FolkestoneJack's Tracks

Whistle while you work

Posted in Burdur, Gümüşgün, Turkey by folkestonejack on October 15, 2014

Our arrival in Burdur after dark gave us little chance to assess the opportunities of this short branch line but this was something that we intended to remedy today. The station itself was neat and tidy, despite the absence of passengers, with a plinthed loco standing on guard outside (57020).

The line no longer sees passenger traffic but that doesn’t mean that it is dead. On our return to the station it was clear that the railway line plays a significant part in the industrial operations here and this must have been a factor in the survival of the line up to now. In contrast, the nearby branch line to Eğirdir has closed despite the great efforts to capitalise on its vast tourist potential. Nevertheless, the writing must be on the wall for branch lines like this as Turkey’s railway modernisation project rolls out across the country.

Burdur in the soft light of morning

Burdur in the soft light of morning

After a little festival of shunting the composition of our train was altered to better reflect the sort of train that you might have expected to see on this branch in the 1970s/80s with the intention of taking three coaches and a single coal wagon up the branch line and on to Isparta. However, the plan was already unravelling…

The door to the engine shed had been altered since the last time our steam locomotive had visited Burdur and when it was backed into the shed the whistle was knocked off. Now, none of us had any great love for the ear-splitting whistel of 56548 but we couldn’t operate without the ability to sound a warning at the numerous crossings up and down the line.

57020 plinthed at Burdur

57020 plinthed at Burdur

The solution to this unexpected problem was right in front of us, as we soon began to appreciate with complete astonishment when a member of the crew clambered up onto the plinthed loco with a wrench. It was a noble sacrifice by 57020 to keep one of her brethen running! It is not the first time that 57020 has made such a donation – the same plinthed locomotive seems to have donated a buffer on a previous trip. Maybe if you come back in a decade, a few more donations on, you might find 56548 on the plinth and 57020 on the rails…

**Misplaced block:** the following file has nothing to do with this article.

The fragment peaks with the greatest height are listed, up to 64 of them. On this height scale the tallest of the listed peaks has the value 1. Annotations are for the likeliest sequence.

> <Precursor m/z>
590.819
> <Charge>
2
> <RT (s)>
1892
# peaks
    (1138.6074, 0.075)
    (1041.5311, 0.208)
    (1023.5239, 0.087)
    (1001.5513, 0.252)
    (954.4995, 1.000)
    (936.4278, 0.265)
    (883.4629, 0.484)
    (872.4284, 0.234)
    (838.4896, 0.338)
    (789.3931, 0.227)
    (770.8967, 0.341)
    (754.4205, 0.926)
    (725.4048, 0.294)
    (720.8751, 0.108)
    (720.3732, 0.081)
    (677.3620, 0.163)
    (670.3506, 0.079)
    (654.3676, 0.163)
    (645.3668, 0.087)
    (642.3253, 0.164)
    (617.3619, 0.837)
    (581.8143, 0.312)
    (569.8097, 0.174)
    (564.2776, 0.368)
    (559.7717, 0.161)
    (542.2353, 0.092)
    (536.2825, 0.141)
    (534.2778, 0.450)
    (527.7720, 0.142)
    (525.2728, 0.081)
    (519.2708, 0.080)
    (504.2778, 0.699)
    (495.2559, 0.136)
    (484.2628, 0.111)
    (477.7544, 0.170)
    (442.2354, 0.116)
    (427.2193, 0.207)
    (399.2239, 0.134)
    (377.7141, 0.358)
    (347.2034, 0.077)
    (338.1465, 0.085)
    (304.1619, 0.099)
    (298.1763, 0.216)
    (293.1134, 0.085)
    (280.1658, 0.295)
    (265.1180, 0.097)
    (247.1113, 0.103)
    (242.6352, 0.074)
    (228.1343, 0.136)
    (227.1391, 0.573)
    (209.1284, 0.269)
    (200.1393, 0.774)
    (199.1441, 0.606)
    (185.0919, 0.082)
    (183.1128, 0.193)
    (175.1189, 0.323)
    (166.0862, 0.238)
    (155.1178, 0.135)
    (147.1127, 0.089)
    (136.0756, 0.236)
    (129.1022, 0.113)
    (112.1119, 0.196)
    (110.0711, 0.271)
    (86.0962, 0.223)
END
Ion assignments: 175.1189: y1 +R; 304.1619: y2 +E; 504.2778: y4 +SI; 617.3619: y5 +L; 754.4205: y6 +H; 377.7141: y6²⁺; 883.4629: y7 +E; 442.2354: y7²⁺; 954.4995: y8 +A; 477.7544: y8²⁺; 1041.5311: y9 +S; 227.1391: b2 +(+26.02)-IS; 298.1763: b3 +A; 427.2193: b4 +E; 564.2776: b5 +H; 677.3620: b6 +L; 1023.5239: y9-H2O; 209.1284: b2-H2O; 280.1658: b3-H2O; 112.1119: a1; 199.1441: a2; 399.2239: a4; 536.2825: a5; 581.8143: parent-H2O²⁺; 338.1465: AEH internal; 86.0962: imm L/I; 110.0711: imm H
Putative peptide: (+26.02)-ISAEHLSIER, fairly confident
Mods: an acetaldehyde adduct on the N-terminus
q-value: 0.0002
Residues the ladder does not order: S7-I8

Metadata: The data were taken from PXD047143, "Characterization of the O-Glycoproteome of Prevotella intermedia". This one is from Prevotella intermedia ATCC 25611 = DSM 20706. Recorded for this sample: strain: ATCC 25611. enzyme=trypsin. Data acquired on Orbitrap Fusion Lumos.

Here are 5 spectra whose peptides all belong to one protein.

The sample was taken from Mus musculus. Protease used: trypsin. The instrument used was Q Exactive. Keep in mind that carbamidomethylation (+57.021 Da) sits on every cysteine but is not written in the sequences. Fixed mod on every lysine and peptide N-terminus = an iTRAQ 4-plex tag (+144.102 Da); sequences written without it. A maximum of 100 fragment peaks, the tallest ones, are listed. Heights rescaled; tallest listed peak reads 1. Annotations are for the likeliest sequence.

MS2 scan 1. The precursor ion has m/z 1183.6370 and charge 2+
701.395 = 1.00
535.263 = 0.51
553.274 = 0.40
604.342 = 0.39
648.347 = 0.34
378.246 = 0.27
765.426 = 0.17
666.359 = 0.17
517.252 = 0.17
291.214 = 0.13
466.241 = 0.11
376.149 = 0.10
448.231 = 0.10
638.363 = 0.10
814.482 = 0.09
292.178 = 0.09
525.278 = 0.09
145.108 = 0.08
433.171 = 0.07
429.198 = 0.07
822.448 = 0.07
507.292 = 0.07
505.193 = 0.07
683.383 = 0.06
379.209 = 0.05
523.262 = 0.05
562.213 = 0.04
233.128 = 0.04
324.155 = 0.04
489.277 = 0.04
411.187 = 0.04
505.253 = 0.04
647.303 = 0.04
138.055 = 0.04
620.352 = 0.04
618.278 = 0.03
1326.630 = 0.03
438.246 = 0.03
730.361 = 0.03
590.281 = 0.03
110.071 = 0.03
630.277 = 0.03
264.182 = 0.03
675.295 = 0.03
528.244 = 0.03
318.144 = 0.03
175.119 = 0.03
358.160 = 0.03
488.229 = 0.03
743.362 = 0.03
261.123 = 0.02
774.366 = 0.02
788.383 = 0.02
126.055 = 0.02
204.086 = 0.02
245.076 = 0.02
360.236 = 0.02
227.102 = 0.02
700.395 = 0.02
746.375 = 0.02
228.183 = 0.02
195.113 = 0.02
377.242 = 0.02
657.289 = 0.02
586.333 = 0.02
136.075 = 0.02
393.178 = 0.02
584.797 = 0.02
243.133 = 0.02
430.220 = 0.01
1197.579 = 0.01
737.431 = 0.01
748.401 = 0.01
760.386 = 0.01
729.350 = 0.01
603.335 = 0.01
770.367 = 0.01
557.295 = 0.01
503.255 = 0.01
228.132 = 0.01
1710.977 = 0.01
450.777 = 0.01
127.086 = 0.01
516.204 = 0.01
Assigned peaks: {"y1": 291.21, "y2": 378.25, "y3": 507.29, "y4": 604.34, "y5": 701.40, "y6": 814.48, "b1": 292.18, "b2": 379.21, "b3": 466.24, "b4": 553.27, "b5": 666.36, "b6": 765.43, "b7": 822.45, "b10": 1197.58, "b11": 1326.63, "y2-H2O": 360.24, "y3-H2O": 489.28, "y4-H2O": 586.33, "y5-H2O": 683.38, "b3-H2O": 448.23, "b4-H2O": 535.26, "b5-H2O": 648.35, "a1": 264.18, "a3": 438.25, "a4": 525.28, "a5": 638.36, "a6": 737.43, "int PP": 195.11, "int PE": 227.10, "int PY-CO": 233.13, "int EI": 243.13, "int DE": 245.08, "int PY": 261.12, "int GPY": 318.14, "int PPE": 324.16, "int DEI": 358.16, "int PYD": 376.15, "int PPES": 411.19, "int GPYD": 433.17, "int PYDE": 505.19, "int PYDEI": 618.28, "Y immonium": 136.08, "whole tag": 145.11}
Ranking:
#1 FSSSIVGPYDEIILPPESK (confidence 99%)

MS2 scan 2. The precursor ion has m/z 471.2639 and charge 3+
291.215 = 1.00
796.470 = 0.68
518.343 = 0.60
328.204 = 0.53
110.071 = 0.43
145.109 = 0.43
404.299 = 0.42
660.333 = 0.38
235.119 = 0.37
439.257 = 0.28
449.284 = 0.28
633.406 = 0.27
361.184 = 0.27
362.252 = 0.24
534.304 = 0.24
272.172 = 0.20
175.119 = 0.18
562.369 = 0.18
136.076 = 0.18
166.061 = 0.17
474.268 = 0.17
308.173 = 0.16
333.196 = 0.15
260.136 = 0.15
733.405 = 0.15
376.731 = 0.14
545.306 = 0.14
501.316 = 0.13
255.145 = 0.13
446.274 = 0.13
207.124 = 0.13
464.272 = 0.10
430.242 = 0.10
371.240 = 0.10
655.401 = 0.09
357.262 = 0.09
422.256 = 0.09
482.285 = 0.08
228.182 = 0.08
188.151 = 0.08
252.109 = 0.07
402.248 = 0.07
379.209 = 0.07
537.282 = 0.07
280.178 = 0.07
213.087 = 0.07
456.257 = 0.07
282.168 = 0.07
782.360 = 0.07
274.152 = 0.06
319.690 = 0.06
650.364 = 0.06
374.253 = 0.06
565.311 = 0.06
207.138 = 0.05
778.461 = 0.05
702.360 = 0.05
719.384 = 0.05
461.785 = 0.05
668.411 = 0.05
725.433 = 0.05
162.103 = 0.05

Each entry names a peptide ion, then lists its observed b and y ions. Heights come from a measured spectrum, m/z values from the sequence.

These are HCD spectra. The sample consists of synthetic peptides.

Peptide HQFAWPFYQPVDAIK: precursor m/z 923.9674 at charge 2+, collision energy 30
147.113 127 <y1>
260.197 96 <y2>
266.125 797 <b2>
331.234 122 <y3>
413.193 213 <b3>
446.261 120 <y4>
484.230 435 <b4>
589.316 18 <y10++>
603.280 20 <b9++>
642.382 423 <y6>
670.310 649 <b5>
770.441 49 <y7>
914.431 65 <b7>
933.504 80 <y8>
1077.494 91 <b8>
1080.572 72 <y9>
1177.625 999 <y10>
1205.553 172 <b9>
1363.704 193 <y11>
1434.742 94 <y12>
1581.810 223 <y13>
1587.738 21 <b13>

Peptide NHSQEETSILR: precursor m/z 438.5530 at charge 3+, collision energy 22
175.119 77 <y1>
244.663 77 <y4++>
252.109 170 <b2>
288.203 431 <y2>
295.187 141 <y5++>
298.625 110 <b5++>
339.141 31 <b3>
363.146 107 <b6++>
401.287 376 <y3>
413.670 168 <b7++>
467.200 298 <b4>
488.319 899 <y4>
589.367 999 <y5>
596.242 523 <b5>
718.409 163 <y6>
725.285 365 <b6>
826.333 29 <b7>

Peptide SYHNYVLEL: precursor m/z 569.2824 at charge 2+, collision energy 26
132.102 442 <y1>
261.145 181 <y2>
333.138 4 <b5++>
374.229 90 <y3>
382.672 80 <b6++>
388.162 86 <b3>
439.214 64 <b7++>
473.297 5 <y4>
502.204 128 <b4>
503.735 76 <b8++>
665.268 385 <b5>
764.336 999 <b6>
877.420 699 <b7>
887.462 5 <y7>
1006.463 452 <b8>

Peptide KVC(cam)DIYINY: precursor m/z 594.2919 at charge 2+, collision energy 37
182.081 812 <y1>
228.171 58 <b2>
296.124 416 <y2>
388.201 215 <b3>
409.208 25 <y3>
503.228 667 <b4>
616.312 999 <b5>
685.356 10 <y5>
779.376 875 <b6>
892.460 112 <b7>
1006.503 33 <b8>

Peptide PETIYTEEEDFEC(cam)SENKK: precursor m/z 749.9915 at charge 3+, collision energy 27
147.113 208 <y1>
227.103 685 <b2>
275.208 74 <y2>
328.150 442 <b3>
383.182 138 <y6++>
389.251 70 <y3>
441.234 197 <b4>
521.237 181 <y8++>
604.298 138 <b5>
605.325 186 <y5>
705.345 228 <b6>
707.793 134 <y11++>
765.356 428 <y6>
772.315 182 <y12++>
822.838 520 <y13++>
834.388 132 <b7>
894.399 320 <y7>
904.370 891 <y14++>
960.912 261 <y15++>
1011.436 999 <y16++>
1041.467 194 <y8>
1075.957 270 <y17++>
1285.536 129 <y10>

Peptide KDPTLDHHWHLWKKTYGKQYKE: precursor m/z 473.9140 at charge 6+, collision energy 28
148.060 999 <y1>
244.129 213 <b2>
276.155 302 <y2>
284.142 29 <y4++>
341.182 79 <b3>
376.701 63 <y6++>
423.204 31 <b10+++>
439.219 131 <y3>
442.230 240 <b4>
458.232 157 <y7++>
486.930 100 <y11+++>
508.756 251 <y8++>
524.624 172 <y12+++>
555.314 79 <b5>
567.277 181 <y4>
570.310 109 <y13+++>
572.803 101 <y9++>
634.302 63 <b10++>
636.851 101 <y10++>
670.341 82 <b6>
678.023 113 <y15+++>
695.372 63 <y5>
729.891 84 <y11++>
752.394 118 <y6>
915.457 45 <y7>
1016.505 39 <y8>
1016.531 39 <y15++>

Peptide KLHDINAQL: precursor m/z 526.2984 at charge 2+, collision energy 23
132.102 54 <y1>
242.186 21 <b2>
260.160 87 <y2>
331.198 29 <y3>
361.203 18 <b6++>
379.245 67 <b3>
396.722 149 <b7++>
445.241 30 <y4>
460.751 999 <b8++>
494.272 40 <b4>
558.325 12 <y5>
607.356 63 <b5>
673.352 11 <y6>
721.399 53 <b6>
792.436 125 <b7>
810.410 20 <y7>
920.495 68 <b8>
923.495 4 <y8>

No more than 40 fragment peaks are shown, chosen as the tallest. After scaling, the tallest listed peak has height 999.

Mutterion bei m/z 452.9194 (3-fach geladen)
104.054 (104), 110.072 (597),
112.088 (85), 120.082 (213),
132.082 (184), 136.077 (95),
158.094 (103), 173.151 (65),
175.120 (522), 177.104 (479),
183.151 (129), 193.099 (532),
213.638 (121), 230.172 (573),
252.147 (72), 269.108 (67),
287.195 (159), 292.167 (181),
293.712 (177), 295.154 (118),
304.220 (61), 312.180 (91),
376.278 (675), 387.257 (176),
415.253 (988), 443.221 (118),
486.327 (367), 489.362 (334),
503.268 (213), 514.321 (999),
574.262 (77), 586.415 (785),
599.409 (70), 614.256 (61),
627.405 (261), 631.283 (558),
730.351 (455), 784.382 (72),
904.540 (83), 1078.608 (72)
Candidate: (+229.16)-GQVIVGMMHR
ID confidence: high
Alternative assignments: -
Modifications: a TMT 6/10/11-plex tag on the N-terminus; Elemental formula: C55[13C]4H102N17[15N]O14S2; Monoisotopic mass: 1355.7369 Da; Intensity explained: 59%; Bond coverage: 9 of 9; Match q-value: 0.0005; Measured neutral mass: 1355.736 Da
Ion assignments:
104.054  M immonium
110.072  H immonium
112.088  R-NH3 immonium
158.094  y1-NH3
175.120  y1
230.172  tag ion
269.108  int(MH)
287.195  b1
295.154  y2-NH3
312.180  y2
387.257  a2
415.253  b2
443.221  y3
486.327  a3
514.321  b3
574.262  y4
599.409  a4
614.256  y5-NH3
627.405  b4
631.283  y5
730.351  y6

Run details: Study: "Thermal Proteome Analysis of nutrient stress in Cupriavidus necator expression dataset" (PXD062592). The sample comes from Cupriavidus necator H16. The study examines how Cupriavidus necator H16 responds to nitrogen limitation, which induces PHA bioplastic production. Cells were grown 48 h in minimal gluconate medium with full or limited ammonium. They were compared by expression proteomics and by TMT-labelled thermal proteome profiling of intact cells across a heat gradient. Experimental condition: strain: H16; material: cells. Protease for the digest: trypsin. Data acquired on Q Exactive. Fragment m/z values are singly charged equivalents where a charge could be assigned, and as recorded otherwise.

The repairs and adjustments were finally completed by 11am. I had not appreciated just how pleased I would be to hear the ear-splitting sound of a Turkish steam whistle again, but it was a joyous and painful moment all at once! We departed Burdur at 11.06am, just two and a half hours later than planned, and began our run up the line. The locomotive ran tender-first, which was not untypical of the operation here in steam days. After a couple of run pasts we reached Gümüşgün at 12.18pm.

Up the branch to Gümüşgün

Up the branch to Gümüşgün

At Gümüşgün the crew quickly demonstrated that Burdur had alot to learn about shunting festivals, proceeding to shunt the wagon and carriages one by one! Standing on the sidelines it was hard to work out quite what was going on, but it eventually transpired that we were either waiting for a freight to pass us – or that it was waiting two stops down the line for us to pass it. Mexican stand off anyone?

Thankfully, it was a beautiful day to laze around – albeit reluctantly! At 2pm DE36 002 arrived with a westbound freight train, passing a couple of derailed container wagons, followed half an hour later by a Burdur-bound freight in the hands of DE36 005. Yet, still we didn’t move – there was clearly more to this stop than just a case of supremely polite train pathing.

DE 36 005 at Gümüşgün

DE 36 005 at Gümüşgün

It soon became apparent that the cause of our lengthy stop was an erratic air pump which the crew were trying to fix with spare parts from the service car. The work was successfully completed by 3.30pm, but in the meantime we attended a hastily re-located surprise birthday party for a 70 year old railway engineer. It was a delightful occasion that only the most flint-hearted soul could have failed to be warmed by.

56548 back up and running

56548 back up and running

As we no longer had sufficient time to reach Isparta a new plan was hatched – we would head back to Burdur and try some run pasts on the branch line. This proved to be a good call as it delivered up some wonderful opportunities for sunset shots and allowed me to make a couple of attempts at contre-jour shots from the opposite side of the track. In spite of the frustations from earlier in the day, it was a truly glorious final hour.

Against the light

Against the light

Funnily enough, we were still just about in sight of Gümüşgün when the sun finally dipped below the mountains, but as another photographer remarked, it’s not the distance you travel but the work that you deliver in that time which counts. Never has a truer word been spoken.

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